Few suggestions, if I may:
No, I have not used center-tapped chokes. Yes, the choke is a rather hefty (thus expensive!) component. I am wondering though regarding two chokes plus two sets of filter caps, vs. 'combining' the lot and using a single choke plus double the value of caps. Economically - maybe you must do the arithmetic. Not sure here about which topology to choose, will be interested in comments from others. (I am in the same boat with the 100 + 100W 'Hallé' monster - I use a single choke plus caps, but at present not saying that is definitely better than two separate sets of filtering.)
Then another matter just for the record (since you are using a triode input rather that the EF86 - but my comment points to a general mistake made in several valve amplifiers in the past): By passing the screen to common (earth) complicates matters - simple pentode operation requires the screen to be bypassed to cathode. It might not matter greatly in a straight circuit, but in a feedback amplifier, the equivalent diagram will show that you have the fed-back signal voltage as a voltage source in the screen circuit, in anti-phase to the input. (It resembles a kind of UL topology, though different because there is no inductive coupling here.) But simulating will show a supposed pentode stage not very far from in fact triode gain, with the fed-back signal plus its distortion now included in the screen circuit, giving a rather queer state of affairs. I have asked around on other forums and nobody (including writer Morgan Jones) could come up with a reason for earthing the screen in this way, except lack of understanding by the designer.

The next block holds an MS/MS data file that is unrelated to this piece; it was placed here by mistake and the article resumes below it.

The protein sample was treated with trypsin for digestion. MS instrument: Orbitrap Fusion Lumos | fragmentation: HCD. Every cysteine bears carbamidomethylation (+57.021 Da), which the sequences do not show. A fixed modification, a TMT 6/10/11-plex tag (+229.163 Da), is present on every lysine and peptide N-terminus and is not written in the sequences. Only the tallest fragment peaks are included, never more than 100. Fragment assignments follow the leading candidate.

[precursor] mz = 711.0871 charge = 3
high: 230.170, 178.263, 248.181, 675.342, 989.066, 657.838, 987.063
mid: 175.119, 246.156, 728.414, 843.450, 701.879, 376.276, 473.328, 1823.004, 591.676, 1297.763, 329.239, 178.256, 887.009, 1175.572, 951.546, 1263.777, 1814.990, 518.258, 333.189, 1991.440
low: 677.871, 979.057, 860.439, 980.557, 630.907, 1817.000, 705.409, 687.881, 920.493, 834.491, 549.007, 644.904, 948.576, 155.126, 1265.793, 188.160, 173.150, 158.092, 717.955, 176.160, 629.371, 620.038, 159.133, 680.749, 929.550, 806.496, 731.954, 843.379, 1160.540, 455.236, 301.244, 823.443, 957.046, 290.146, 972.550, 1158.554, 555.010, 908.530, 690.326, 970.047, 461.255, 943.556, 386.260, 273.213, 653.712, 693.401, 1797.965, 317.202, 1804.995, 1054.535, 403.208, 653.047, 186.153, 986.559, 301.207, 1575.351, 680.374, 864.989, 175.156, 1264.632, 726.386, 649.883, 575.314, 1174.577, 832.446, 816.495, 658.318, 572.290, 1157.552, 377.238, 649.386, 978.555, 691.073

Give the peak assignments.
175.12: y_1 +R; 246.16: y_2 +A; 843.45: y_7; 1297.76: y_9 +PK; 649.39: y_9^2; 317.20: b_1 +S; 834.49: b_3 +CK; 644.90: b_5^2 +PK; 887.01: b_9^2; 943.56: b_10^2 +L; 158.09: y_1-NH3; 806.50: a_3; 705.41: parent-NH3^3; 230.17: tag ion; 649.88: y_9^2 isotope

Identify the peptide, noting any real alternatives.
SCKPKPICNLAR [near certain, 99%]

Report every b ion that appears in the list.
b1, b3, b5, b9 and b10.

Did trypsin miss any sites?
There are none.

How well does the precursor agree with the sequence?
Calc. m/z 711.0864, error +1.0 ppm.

This OT because you are not using a pentode input, but thanks for allowing this comment since you show such a circuit!
Another (technical again!) point: Again in the input circuit as shown, rather put the bias components (1,5K and 100µF in this example) inside the feedback loop i.e. between the cathode and the feedback point, not at the earth side. (Reason: Outside the NFB circuit as here, the impedance of the 100µF cap will become significant at some low frequency, increasing feedback with possible ill effect, although this will depend on coupling caps. Within the loop as I suggest, it will improve stability by decreasing first stage gain and thus loop gain at some low f-point, apart from phase considerations.)
Lastly I always suggest a resistor shunting the loudspeaker output, say something like 820 to 1000 ohm, to keep some sort of load on the tubes and improve stability should the loudspeaker load become open for whatever reason.
Thanks for tolerating me - happy building! (And watch out for that 525V! I had 600V between hands some months ago, fortunate to still be with you! Muscles ached for a several days from the jolt ....)